“In the Court’s judgment, the presumption of innocence will be violated if, without the accused’s having previously been proved guilty according to law and, notably, without his having had the opportunity of exercising his rights of defence, a judicial decision concerning him reflects an opinion that he is guilty. This may be so even in the absence of any formal finding; it suffices that there is some reasoning suggesting that the court regards the accused as guilty.”

A judgment on the present application discharging the anonymity order would, Lord Pannick submits, suggest that your Lordships regard D as guilty of the rape, his acquittal notwithstanding.

63.  In my opinion there is nothing in this article 6 argument: by discharging the order your Lordships would be saying no more than that is it perfectly proper for the BBC if they wish (and no doubt at the risk of a defamation action) to call D’s innocence into question. Indeed it is difficult to see why the position here is any different from that of a court, say, refusing to strike out as hopeless a claim for damages by the victim of a rape against her alleged attacker notwithstanding his acquittal—or, say, the Court of Appeal acceding to a prosecutor’s application under Part 10 of the 2003 Act to re-try an acquitted defendant. Nor is there any sensible risk of the BBC’s proposed broadcast here compromising the fairness of any possible retrial of D even supposing one were eventually to be sought and permitted. One could hardly be further from proceedings which are “active” within the meaning of section 2(3) of the 1981 Act.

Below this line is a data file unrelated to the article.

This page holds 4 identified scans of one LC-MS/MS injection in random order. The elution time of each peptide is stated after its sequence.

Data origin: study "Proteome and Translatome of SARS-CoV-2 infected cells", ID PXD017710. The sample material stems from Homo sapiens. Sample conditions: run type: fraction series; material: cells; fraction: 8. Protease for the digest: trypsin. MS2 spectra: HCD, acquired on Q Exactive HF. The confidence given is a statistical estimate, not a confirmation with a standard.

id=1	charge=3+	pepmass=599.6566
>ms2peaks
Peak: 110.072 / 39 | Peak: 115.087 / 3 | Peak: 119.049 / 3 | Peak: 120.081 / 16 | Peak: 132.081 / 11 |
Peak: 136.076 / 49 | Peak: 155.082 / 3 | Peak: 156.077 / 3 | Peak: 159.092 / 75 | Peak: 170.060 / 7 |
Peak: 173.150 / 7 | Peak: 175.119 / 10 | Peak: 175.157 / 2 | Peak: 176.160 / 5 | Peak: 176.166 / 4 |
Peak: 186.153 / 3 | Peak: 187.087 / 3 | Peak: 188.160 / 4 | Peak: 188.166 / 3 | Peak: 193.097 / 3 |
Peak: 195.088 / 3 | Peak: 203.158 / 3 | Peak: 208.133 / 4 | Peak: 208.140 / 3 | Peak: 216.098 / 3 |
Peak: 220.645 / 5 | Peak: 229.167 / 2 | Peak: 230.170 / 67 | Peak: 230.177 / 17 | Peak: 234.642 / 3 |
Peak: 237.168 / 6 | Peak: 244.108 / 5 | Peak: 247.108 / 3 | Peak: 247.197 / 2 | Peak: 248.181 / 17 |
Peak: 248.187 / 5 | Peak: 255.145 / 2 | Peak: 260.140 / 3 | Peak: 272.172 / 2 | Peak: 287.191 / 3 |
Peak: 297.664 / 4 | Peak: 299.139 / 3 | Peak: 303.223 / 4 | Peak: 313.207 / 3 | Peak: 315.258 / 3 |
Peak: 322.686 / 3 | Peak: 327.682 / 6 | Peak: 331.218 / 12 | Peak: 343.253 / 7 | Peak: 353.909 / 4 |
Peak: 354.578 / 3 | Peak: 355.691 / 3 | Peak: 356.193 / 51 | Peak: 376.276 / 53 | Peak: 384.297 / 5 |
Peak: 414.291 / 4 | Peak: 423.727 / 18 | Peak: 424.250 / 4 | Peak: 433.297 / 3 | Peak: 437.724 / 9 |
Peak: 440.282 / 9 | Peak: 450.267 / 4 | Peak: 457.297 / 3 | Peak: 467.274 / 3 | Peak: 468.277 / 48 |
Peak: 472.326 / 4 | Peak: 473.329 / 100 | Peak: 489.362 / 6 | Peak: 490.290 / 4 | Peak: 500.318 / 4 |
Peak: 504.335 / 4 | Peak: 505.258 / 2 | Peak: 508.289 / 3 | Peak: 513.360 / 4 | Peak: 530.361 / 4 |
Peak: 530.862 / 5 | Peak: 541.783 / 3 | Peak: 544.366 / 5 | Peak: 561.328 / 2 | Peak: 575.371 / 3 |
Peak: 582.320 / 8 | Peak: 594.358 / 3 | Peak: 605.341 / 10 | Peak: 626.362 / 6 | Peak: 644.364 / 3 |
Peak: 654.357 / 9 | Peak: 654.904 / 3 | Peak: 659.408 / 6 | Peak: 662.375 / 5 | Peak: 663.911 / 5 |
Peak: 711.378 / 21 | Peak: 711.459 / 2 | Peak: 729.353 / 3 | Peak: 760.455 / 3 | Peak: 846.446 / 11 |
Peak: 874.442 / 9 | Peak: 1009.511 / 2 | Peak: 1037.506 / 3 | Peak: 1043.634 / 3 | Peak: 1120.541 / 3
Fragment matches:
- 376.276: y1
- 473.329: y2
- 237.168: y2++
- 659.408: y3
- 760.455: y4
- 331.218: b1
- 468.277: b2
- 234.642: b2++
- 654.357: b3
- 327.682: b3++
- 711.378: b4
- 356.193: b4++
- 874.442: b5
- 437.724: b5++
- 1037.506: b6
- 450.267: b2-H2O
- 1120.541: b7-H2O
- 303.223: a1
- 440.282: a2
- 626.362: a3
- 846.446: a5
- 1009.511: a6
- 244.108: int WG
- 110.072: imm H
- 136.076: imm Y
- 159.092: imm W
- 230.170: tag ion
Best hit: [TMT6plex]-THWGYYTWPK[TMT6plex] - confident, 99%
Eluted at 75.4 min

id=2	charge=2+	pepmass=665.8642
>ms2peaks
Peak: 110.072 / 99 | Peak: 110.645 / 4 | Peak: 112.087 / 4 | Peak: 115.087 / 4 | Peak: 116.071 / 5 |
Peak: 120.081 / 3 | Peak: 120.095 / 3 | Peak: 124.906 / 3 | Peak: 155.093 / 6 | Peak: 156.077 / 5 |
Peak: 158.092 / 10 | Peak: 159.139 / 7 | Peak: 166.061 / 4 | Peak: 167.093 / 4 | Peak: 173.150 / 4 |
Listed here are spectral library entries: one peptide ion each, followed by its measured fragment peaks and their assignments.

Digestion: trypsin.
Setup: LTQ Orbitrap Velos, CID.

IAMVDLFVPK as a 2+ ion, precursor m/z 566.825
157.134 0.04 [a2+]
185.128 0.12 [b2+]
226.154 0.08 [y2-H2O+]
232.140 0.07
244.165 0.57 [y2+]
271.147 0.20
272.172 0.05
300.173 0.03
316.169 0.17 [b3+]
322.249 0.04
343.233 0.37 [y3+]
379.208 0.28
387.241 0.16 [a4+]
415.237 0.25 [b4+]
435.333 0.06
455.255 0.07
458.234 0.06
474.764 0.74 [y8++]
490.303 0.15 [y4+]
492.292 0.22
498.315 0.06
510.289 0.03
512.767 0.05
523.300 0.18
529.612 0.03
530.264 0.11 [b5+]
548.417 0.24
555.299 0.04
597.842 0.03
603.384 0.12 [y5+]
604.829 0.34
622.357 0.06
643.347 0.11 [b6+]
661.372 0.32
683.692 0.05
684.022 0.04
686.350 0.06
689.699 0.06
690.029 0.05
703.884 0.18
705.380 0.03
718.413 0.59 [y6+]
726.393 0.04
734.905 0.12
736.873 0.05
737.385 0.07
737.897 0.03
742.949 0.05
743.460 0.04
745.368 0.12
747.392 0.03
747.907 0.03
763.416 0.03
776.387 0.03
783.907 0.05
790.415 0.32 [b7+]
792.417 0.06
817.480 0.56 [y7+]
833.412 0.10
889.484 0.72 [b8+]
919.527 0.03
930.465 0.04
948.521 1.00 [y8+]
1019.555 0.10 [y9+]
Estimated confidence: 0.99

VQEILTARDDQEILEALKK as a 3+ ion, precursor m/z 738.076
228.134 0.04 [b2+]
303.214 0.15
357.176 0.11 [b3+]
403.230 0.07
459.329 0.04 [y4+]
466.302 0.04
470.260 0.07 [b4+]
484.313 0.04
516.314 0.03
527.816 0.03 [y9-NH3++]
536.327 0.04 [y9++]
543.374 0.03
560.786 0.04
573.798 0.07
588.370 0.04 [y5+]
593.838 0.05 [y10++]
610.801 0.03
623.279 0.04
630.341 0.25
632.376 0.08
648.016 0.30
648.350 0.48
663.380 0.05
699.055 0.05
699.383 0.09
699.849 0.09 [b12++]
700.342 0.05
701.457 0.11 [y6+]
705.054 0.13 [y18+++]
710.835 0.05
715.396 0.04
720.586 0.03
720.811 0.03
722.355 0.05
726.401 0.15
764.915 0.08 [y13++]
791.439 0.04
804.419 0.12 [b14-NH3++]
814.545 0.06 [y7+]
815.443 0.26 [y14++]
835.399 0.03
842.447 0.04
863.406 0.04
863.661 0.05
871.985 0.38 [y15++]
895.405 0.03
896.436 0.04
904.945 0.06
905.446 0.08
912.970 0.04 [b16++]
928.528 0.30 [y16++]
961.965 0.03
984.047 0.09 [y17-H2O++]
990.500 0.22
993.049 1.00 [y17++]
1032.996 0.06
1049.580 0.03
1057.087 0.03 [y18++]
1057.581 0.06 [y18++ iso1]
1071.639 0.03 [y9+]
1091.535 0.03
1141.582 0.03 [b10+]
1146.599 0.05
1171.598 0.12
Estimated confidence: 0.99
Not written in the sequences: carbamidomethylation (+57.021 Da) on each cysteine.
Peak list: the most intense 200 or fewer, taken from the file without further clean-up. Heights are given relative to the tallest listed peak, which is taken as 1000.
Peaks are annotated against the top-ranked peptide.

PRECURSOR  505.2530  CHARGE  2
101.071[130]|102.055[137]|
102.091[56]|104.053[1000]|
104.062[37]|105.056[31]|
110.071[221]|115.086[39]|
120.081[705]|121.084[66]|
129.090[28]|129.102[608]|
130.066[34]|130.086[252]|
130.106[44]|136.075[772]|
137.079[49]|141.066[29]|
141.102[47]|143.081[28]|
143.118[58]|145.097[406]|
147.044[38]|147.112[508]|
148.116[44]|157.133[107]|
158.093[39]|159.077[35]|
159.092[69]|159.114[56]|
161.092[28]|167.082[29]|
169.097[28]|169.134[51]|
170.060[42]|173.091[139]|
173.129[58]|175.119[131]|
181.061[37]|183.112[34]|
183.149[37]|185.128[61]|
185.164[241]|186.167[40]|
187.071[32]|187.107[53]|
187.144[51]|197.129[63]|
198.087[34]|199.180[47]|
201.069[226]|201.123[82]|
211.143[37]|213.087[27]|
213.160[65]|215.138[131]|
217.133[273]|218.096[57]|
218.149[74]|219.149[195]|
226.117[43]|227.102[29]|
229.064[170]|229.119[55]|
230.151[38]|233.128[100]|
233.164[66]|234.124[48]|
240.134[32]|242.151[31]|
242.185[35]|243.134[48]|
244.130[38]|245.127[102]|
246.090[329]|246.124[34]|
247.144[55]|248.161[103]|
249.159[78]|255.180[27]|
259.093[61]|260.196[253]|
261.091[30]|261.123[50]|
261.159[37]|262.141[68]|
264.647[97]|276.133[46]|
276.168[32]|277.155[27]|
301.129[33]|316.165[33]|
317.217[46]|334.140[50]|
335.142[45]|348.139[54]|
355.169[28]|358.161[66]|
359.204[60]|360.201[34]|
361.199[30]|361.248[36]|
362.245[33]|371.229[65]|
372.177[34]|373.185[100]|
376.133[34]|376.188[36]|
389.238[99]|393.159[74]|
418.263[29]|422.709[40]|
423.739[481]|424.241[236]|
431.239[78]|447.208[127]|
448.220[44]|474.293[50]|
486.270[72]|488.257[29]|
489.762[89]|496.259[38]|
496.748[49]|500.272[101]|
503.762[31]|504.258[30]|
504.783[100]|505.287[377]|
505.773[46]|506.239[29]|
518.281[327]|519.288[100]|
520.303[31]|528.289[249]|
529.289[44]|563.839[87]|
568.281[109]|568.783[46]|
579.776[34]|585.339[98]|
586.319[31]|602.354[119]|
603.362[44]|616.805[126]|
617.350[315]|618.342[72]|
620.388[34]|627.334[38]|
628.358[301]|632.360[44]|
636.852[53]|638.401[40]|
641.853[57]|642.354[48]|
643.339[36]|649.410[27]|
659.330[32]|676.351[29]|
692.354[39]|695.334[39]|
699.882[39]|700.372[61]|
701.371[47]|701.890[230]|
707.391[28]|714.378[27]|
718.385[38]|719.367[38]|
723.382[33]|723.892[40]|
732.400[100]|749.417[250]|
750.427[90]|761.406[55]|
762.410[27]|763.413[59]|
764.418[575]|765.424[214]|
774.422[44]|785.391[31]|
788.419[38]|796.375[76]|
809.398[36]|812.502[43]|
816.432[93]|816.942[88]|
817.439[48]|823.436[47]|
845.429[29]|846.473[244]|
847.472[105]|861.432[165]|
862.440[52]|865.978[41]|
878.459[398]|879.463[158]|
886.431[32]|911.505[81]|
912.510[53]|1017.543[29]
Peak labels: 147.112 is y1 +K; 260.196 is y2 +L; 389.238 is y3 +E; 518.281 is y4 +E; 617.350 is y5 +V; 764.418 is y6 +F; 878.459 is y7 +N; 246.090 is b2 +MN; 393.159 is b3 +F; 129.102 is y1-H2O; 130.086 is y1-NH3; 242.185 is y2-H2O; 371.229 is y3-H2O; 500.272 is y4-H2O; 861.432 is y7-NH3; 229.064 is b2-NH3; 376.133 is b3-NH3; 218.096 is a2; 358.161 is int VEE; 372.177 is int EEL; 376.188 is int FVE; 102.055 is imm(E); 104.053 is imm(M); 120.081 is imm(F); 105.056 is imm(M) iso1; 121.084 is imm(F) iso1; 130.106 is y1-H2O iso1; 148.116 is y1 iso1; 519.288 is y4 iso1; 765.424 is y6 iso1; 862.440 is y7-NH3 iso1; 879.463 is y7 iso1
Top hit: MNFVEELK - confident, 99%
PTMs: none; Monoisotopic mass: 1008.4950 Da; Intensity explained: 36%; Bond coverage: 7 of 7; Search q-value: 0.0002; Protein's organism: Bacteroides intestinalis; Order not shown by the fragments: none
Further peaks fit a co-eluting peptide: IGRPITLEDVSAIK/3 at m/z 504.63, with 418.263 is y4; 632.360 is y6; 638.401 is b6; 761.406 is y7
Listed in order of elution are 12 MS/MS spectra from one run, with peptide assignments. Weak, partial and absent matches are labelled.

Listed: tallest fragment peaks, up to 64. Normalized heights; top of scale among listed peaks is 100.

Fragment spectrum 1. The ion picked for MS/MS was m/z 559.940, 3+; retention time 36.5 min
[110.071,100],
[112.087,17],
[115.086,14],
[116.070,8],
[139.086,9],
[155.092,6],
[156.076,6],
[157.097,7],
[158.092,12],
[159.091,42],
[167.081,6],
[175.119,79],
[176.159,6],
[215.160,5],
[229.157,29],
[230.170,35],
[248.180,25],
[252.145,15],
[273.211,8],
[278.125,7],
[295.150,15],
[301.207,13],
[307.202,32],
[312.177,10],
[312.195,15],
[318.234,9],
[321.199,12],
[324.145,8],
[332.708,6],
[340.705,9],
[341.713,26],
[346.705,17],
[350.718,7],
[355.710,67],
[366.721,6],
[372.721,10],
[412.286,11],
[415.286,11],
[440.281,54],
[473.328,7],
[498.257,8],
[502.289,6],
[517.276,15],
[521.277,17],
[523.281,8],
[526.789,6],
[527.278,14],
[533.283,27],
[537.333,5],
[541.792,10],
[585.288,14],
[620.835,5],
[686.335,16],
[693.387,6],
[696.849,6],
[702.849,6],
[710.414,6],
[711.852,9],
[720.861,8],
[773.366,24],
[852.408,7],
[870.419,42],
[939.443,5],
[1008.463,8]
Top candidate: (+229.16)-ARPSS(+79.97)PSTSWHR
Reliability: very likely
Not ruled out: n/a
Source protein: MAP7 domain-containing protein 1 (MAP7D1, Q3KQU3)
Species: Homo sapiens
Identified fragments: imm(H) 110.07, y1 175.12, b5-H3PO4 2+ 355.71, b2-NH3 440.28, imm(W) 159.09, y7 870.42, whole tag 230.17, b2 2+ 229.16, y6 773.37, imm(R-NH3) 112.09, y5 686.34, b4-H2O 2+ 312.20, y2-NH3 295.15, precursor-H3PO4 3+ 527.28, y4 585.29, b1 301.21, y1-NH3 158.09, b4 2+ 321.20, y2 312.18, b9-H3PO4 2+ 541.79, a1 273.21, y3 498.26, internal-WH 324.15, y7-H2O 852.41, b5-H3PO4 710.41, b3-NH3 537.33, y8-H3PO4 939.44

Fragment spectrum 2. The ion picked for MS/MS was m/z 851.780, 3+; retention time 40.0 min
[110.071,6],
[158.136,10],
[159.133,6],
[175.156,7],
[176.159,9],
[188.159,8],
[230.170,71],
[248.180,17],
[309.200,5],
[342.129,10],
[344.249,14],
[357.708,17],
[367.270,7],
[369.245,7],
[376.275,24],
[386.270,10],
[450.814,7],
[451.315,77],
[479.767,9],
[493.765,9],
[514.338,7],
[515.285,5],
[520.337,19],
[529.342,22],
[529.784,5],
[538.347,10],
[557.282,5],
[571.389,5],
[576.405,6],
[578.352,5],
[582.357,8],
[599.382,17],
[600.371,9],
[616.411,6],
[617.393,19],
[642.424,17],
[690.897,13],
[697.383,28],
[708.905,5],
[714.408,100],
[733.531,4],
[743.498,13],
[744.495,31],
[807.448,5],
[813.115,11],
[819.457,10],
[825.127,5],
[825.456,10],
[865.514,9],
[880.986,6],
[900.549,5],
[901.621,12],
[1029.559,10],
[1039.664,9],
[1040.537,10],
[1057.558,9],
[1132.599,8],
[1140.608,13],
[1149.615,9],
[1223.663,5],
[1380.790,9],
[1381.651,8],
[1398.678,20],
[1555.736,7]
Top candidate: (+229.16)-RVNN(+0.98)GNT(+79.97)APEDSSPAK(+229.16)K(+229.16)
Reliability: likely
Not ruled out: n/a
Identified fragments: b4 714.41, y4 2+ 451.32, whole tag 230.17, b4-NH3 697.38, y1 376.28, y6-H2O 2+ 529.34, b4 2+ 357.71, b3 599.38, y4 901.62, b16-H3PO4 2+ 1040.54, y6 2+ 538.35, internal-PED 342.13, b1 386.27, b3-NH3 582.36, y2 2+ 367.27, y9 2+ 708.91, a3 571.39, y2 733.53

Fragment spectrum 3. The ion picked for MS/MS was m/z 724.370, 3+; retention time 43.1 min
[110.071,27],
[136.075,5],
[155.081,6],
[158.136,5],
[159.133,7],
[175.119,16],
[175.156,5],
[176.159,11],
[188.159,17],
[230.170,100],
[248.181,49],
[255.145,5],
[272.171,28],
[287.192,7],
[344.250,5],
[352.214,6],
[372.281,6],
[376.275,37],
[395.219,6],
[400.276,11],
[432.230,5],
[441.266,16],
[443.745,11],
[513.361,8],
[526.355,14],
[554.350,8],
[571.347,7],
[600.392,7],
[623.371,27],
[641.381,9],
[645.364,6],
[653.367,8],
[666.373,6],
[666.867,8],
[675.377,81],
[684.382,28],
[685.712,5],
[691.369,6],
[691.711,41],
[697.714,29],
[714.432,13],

64.  The balance to be struck is, I repeat, solely between the respective article 8 and article 10 rights here in play.